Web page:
COIMBATORE: In the wake of severe criticism from NGOs and journalists, Coimbatore forest division district officer D Venkatesh ruled out the possibility of tranquilising the injured Makhna elephant for treatment. Venkatesh said that the animal was unlikely to survive for long due to the nature of its injuries.
The forest department has been monitoring the injured animal from mid-August. On Saturday, the elephant entered the open-air kitchen of the Special Task Force (STF) camp at Mangarai near Anaikatti on the Tamil Nadu-Kerala border. A video of forest staff trying to drive the elephant away by bursting crackers and honking vehicle horns went viral and caused outrage. In the video, a rocket cracker is seen soaring over the elephant and bursting in front of it as department staff try to chase the animal from the camp. Activists had asked why the animal could not be tranquilised and treated instead.
The DFO said that the forest staff had burst crackers to prevent the animal from entering the residential quarters of STF. "Later, the animal moved to Jambukandi Pirivu and damaged a house. The elephant is now at Thuvaipathi village," he said.
According to Venkatesh, veterinarians who had been monitoring the jumbo have said that it would not survive for long as its tongue was severed.
"They have said that treating the animal will be a futile exercise. Nonetheless, for the last few weeks, we have been monitoring the animal and leaving food laced with medicines wherever it goes,” he said.
The elephant had briefly travelled into Kerala forests before returning on August 27. “After its return, it has started consuming fruits and nutritional flour left for it by the forest staff. However, its behaviour has now changed and it has started searching for rice,” Venkatesh said.
The elephant is said to have damaged seven houses so far in Varapalayam, Nanjundapuram, Jambukandi areas and has started walking towards Kerala. Elaborating on the jumbo’s health, Coimbatore forest veterinary officer A Sugumar said that more than 80 per cent of the elephant's tongue had been severed and its right molar was badly damaged.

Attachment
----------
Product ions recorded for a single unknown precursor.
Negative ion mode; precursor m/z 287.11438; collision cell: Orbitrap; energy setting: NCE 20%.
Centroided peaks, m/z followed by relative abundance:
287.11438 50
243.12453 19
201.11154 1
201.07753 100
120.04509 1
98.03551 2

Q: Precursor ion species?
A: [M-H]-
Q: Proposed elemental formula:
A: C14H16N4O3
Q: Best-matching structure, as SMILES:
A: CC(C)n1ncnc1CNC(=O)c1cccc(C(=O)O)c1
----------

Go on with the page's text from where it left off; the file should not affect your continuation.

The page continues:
Makhna #elephant which was under treatment for injury on its mouth, entered into the STF camp in #Anaikatti on Saturday.— S Mannar Mannan (@mannar_mannan) September 5, 2020
Though the forest department tried to chase away the elephant by bursting crackers, the elephant refused to move away.@xpresstn @NewIndianXpress pic.twitter.com/A4xGoYz67c
An adult male elephant needs about 200kg of green fodder and 150 litres of water every day. For the animal to eat, its tongue, molars and cheek muscles have to work together to hold, chew and swallow the food. The tongue has to rise and press against the upper palate to initiate the swallowing process. In the case of the injured elephant, all three parts have been seriously damaged. Its tongue is paralysed, resulting in a drastic drop in food intake. The condition is irreversible.
Sugumar was of the view that the animal might have sustained the injuries after accidentally biting an avuttukai (country bomb). Earlier, forest officials had posited that the elephant might have been injured by the tusk of another elephant during a fight.
“There were litres of pus and maggot-formation in the mouth. The animal is surviving only because it is able to drink water and consume rice and flour. Even if we tranquilise and capture the animal, it won’t be able to chew food because of the nature of its injury,” he said, adding that they had not found its dung anywhere. Nevertheless, the jumbo is being provided with soft, juicy and nutritive food along with oral medication and is being monitored around-the-clock.
Sugumar said that the elephant had earlier been roaming in the Sholyur forests in Kerala where it had been nicknamed ‘Bulldozer’ as it had damaged 17 houses in three months.